A Complex Relationship Between Mitochondrial Haplogroups and Natural Variations in Longevity

Mitochondria, the power plants of the cell, bear their own mitochondrial DNA (mtDNA) that is inherited from the mother. There are a range of common variants of human mitochondrial DNA known as haplogroups, and given that mitochondria are important in aging there is an expectation that some of the natural variation in human longevity can be explained via haplogroup differences. Indeed, there is evidence to suggest that some haplogroups are better than others when it comes to life expectancy, all other things being equal.

These effects are not large in the grand scheme of things, however, and as for everything involving the genetics of longevity the underlying mechanisms and relationships are complicated:

To re-examine the correlation between mtDNA variability and longevity, we examined mtDNAs from samples obtained from over 2200 ultranonagenarians (and an equal number of controls) collected within the framework of the GEHA EU project. The samples were categorized by high-resolution classification, while about 1300 mtDNA molecules (650 ultranonagenarians and an equal number of controls) were completely sequenced.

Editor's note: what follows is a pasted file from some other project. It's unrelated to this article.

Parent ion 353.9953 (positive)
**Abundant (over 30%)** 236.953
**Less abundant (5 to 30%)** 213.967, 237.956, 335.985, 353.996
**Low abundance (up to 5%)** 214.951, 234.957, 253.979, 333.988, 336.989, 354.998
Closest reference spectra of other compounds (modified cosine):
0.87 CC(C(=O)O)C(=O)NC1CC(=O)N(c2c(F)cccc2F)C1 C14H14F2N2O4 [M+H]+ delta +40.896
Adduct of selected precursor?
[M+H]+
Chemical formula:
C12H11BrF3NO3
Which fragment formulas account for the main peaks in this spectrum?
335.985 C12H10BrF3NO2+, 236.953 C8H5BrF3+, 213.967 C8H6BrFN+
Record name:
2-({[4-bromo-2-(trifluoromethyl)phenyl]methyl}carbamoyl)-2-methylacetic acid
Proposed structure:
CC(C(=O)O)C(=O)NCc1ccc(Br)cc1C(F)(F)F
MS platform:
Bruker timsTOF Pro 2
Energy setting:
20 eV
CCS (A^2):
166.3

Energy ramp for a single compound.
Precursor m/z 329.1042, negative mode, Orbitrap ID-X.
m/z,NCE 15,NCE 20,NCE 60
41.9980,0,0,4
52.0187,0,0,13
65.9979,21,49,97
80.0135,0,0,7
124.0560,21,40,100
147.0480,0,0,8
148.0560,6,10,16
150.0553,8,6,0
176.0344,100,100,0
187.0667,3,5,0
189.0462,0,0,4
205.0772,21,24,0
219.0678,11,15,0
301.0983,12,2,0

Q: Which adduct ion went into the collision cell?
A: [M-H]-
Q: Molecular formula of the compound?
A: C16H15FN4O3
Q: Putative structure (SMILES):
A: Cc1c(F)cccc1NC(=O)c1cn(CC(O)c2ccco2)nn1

Sequences, unlike standard haplogroup analysis, made possible to evaluate for the first time the cumulative effects of specific, concomitant mtDNA mutations, including those that per se have a low, or very low, impact. In particular, the analysis of the mutations occurring in different OXPHOS complex showed a complex scenario with a different mutation burden in 90+ subjects with respect to controls.

These findings suggested that mutations in subunits of the OXPHOS complex I had a beneficial effect on longevity, while the simultaneous presence of mutations in complex I and III (which also occurs in J subhaplogroups involved in LHON) and in complex I and V seemed to be detrimental, likely explaining previous contradictory results. On the whole, our study, which goes beyond haplogroup analysis, suggests that mitochondrial DNA variation does affect human longevity, but its effect is heavily influenced by the interaction between mutations concomitantly occurring on different mtDNA genes.

Link: http://dx.doi.org/10.1111/acel.12186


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